In this study, we evaluated the production of probiotic kwete by the use of three inoculation approaches for fermentation at 30 °C. These approaches included (i) prefermented milk (ii) direct inoculation with the dried starter culture, and (iii) prefermented maize porridge. For the first procedure with prefermented milk, one gram of probiotic dried starter culture was used for one liter of milk and incubated overnight at 37 °C, as described previously [38]. Subsequently, the kwete base was inoculated with 2% (v/v) of the prefermented milk. The second inoculation was performed by direct addition of one gram of the dried starter culture to one liter of kwete base. The third inoculation procedure includes 2% prefermented maize porridge. This porridge was obtained by 50 g of hulled maize flour mixed with one liter of water to a final concentration of 5% (w/v). The mixture was boiled to obtain a thick porridge followed by cooling down to 45 °C and inoculation with one gram of dried starter culture. Fermentation was carried out at 30 °C for 24 h. Samples during fermentation after all three inoculation procedures were taken at t = 0 and 24 h for analysis of pH, acidity, and colony forming units of L. rhamnosus yoba 2012 and S. thermophilus C106.

2.4. Enumeration of Colony Forming Units

Serial dilutions of probiotic kwete samples were prepared by using four-times-diluted Ringer’s solution. Counts of lactic acid bacteria (LAB) were determined by pour plating of selected serial dilutions in sterile MRS agar for L. rhamnosus yoba 2012 and M17 agar for S. thermophilus C106, followed by incubation anaerobically at 30 °C for 48 h. Yeast counts were determined by surface spreading of selected dilutions in potato dextrose agar and incubating at 30 °C for 2–5 days. Coliform counts were determined by pour plating selected serial dilutions in violet red bile lactose agar and incubation at 30 °C for 48 h. All media were obtained from CONDA Laboratories (Madrid, Spain).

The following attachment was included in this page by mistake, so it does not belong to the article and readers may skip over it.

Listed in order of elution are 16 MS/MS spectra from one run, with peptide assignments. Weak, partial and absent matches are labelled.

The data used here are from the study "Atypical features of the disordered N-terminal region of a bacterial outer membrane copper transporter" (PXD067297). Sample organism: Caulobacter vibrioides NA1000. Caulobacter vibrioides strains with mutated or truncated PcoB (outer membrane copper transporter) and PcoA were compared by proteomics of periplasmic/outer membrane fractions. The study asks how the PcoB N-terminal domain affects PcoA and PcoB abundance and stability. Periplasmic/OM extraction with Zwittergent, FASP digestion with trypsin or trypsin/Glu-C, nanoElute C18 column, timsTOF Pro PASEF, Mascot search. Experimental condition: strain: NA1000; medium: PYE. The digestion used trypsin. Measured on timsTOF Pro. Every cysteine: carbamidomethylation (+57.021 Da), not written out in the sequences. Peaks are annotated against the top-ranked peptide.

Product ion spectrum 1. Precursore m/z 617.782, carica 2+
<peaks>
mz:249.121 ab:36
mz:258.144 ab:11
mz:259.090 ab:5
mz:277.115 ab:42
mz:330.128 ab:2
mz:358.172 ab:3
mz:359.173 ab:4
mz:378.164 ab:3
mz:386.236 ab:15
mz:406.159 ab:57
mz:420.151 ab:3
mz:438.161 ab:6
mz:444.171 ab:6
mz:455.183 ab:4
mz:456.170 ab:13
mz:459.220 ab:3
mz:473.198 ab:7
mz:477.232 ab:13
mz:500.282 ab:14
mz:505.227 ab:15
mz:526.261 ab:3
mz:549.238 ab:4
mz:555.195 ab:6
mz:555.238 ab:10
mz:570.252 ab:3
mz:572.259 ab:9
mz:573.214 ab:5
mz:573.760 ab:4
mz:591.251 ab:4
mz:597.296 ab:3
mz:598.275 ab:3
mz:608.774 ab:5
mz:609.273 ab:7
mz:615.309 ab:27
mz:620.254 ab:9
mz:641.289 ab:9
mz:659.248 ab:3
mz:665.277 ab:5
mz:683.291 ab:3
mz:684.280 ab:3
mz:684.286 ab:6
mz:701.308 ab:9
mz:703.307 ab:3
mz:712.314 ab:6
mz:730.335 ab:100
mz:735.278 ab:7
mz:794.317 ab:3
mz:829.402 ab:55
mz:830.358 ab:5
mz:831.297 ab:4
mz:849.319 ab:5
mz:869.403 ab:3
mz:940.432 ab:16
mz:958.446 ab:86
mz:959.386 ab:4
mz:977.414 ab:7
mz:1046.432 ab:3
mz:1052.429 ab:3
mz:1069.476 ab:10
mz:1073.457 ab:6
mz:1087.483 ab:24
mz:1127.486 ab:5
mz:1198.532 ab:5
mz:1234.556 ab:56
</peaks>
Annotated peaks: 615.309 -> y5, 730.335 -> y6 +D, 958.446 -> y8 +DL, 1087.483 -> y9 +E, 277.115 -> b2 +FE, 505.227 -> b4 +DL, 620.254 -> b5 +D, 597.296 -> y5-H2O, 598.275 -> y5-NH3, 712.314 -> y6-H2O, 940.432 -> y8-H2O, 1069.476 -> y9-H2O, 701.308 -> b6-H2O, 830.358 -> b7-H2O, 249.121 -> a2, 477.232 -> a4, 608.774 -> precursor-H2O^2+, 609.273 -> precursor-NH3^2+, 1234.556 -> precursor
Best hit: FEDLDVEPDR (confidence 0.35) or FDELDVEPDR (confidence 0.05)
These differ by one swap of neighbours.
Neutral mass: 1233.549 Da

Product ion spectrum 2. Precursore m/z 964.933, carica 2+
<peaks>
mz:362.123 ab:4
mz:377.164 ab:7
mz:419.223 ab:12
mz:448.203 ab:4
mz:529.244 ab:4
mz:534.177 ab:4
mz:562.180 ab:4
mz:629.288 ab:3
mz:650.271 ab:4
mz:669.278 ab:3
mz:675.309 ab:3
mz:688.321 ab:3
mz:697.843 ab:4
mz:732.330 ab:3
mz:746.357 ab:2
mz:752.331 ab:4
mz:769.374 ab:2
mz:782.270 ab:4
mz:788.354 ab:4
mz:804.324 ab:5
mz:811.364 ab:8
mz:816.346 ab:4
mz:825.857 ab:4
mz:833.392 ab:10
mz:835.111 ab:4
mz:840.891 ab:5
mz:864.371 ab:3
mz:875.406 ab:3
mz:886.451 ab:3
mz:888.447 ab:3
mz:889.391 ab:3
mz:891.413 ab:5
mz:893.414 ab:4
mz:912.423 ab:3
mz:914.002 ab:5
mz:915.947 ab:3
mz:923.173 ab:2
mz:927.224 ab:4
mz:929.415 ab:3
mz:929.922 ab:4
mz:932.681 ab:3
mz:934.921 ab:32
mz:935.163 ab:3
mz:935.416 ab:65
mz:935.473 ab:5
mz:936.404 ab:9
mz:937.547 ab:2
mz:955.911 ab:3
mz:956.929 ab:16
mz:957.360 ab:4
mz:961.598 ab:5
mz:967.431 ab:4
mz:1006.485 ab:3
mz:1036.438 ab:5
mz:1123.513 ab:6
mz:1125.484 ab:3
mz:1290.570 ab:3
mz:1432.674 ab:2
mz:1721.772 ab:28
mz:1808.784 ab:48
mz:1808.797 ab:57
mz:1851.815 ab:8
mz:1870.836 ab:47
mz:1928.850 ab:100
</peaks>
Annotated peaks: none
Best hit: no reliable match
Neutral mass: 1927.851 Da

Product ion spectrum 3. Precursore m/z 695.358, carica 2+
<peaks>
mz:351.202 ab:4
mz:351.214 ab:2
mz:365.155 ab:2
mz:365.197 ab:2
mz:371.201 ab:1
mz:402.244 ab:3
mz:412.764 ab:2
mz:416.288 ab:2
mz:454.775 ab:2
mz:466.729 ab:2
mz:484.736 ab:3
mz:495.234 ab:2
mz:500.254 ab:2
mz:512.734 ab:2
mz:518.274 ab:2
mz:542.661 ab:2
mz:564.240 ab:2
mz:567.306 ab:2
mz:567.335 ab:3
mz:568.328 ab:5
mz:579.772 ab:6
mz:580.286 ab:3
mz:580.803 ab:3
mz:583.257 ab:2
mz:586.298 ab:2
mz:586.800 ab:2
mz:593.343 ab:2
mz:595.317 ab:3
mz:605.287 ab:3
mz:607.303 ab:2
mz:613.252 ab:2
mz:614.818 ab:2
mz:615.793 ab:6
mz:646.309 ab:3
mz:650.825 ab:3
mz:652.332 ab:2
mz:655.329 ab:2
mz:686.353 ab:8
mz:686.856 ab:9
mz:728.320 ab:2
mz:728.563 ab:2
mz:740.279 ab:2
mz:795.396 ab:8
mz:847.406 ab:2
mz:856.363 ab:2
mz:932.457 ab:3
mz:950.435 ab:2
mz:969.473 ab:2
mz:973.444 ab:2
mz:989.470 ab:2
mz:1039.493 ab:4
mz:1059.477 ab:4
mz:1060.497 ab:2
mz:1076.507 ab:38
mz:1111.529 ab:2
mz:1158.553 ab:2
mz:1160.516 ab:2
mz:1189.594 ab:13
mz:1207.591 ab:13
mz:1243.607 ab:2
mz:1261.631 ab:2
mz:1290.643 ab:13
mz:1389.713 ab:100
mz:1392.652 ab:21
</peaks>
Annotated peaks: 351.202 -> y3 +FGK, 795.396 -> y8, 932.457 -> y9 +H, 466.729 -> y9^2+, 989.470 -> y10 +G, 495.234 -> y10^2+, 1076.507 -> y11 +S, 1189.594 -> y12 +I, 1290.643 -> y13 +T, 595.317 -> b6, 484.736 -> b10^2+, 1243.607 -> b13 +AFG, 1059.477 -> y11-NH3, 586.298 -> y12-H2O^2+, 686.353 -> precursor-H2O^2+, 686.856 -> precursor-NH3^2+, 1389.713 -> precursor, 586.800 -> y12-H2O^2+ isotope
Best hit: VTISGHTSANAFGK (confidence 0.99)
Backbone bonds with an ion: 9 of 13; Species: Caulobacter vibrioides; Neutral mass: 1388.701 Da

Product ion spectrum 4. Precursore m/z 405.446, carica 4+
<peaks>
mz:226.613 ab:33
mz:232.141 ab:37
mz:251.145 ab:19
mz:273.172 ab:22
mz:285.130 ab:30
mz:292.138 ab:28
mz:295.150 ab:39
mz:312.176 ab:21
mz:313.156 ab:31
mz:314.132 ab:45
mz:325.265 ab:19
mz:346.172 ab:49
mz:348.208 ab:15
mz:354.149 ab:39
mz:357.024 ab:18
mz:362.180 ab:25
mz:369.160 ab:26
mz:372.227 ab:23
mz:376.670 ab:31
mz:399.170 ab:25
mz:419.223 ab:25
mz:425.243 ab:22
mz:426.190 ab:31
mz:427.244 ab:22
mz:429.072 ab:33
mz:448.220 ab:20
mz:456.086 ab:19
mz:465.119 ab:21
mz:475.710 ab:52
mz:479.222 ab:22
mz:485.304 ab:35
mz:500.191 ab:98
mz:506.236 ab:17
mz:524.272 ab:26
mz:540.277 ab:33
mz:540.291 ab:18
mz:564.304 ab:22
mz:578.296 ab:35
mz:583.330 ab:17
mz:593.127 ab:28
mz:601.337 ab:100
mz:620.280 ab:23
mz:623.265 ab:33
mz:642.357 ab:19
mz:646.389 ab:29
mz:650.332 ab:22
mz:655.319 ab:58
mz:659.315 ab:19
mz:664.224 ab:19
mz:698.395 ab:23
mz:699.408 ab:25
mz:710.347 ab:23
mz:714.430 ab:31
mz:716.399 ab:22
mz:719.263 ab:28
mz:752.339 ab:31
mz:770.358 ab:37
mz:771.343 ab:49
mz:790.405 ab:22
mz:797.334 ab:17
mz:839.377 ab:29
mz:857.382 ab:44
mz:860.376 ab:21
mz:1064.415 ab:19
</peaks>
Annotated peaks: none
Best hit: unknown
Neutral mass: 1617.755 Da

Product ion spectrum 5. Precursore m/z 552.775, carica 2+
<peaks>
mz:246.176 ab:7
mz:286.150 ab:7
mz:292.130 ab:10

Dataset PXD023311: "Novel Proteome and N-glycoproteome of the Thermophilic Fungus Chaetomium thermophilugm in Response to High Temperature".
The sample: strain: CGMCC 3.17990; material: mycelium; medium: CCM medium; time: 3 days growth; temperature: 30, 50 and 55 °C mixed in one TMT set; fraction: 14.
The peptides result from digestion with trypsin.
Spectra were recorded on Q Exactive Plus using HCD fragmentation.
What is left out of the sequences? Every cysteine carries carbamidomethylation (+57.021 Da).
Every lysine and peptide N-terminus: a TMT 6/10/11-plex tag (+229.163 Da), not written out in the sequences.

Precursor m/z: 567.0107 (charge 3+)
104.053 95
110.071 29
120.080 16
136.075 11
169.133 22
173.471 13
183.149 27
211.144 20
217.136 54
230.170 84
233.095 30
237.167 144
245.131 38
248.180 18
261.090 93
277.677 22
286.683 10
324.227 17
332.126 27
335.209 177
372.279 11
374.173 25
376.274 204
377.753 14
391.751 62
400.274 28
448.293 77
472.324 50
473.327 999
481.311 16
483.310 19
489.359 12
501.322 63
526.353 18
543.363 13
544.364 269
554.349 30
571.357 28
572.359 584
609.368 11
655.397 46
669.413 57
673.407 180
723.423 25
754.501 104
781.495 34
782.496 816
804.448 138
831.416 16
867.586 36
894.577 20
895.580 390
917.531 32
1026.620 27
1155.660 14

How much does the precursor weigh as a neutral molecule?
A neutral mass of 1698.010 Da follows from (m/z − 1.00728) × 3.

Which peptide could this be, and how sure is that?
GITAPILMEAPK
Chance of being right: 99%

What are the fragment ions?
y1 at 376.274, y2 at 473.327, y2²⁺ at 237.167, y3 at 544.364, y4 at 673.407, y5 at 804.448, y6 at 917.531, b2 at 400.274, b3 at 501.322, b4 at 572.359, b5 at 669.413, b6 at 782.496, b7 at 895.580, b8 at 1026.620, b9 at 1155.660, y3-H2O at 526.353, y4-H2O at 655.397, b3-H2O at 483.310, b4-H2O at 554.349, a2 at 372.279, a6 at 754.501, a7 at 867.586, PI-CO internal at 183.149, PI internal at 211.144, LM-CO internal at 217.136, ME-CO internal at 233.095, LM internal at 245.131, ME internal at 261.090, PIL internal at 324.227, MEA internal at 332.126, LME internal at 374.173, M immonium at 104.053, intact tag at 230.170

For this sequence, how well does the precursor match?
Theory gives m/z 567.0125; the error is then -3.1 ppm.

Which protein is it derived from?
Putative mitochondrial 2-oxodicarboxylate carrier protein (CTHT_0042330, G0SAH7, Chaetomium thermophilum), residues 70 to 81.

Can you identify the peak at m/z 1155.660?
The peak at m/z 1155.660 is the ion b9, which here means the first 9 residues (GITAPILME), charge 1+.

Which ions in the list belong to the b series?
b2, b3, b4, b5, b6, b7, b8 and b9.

2.5. Determination of Titratable Acidity and pH

Titratable acidity was determined by weighing 10 mL of the kwete sample. The sample was subsequently filtered through Whatman (Whatman International Ltd, Maidstone, England) number 1 filter paper. The filtrate was titrated against a standardized solution of 0.1 N NaOH with phenolphthalein as the indicator [39]. The experiment was performed in triplicate. The pH was determined using a bench top FiveGo digital pH meter (Mettler Toledo, Greifensee, Switzerland) which was calibrated using DKD-certified buffers (Mettler Toledo) of pH 4.00, 7.00, and 9.20 prior to analysis. The pH of the samples was determined in duplicate.

2.6. Consumer Acceptability of Probiotic Kwete